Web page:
WASHINGTON, DC-The US Green Building Council has released its schedule of LEED regional credits–one of the changes the standards setting body initiated under its revamp of the LEED system. Called LEED 2009, or LEED v.3, the new version puts greater emphasis on building design that has a more holistic impact on the environment. Accommodating regional issues–such as the water shortage in the West, for instance–is part of that change. USGBC, which did not return a call from GlobeSt.com, says in a prepared statement that these credits are “the first step toward addressing regional environment issues.”

The regional credits, which USGBC has broken down by zip code in each state on its Web site, address six specific environmental issues within a region–issues selected from among the existing LEED credits. The regional credits work as “bonus points” for developers. A project can be awarded as many as four extra points, one point each for achieving up to four of the six priority credits.

The release of these credits is part of a three-pronged effort by USGBC to remake its standards into a comprehensive package–i.e. LEED 2009. USGBC says the changes to the LEED rating system also reflect the rapid advancements in building science and technology, providing incentives for strategies that have the greatest positive impacts on energy efficiency and CO2 emissions reductions. Other parts of its strategy include LEED Online, a new tech interface to LEED registration and certification and a new building certification model, which is based on a network of independent certification bodies.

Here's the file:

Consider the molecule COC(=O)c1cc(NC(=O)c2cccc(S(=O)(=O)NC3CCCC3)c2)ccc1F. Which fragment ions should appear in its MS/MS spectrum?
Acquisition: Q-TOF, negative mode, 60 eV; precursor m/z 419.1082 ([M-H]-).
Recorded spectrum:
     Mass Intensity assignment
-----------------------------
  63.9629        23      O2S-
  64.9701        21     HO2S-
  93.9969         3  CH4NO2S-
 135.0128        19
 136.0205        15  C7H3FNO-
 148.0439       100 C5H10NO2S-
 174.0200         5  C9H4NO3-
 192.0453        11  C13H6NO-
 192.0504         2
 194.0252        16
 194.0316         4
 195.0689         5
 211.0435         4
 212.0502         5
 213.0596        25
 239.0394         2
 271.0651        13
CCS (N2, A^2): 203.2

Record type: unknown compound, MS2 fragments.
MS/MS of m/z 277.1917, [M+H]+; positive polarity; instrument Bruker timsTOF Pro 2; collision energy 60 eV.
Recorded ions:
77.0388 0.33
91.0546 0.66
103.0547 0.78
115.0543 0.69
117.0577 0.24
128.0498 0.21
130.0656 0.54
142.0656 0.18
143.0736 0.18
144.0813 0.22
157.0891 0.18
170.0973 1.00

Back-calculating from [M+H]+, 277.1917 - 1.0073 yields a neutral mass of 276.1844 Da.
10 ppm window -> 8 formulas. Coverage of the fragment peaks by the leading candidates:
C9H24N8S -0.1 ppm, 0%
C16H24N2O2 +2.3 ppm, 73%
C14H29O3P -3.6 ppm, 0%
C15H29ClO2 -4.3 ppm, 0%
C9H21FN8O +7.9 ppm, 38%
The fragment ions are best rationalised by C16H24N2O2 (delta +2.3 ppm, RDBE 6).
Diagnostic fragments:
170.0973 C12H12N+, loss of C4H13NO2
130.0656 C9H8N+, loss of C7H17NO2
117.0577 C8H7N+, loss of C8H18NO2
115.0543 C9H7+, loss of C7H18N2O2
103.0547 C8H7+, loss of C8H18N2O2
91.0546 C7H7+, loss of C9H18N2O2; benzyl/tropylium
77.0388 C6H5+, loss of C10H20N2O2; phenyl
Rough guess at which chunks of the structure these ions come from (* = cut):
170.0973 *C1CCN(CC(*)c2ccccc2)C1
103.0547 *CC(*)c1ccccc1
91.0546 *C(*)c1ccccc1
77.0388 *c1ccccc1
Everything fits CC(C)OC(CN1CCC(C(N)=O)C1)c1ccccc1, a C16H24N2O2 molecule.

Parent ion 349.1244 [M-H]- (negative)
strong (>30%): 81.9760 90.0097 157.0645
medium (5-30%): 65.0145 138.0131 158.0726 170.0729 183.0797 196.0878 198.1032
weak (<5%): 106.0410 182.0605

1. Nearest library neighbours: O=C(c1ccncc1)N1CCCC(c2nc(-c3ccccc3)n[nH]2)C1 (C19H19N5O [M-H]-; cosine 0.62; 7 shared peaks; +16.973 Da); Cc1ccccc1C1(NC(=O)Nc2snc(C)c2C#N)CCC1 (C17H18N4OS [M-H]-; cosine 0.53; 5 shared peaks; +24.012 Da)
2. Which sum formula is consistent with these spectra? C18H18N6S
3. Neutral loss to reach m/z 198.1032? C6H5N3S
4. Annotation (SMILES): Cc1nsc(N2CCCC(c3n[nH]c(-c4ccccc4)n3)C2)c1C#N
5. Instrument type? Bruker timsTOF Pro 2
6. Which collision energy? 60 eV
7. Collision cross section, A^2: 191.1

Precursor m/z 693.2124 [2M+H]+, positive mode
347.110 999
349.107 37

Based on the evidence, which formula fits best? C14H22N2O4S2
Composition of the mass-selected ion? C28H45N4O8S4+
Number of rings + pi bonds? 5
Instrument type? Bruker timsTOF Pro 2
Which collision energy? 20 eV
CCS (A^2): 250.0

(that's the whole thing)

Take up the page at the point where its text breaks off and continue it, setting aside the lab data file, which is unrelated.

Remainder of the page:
LEED 2009 was also revamped to make the process easier for developers working further out on the pipeline. Changes in the process are making it easier for developers to monitor and possibly adopt alternative compliance paths for certain standards.

Meanwhile, despite the recession–or perhaps because of it–LEED certification is becoming necessary for developers seeking tenants. To cite one recent example, one of the reasons why Science Applications International Corp. selected Franklin Center–an office building in the Columbia Gateway Business Park–was it had applied for Gold LEED certification. A few years ago, a Gold-certified–or potential Gold-certified as is the case with Franklin Center–would have been rare outside of the District. Now it is becoming more common. Another example is provided by LaSalle Investment Management and Transwestern, which recently announced that One Washingtonian Center received LEED ED: Operations & Maintenance. A 333,846-square-foot building located at 9801 Washingtonian Blvd. in Gaithersburg, MD, One Washingtonian Center is one the first property in the metro area to achieve certification under this particular standard. It is also the first East Coast building in LaSalle Investment Management’s portfolio to obtain LEED certification, according to the company.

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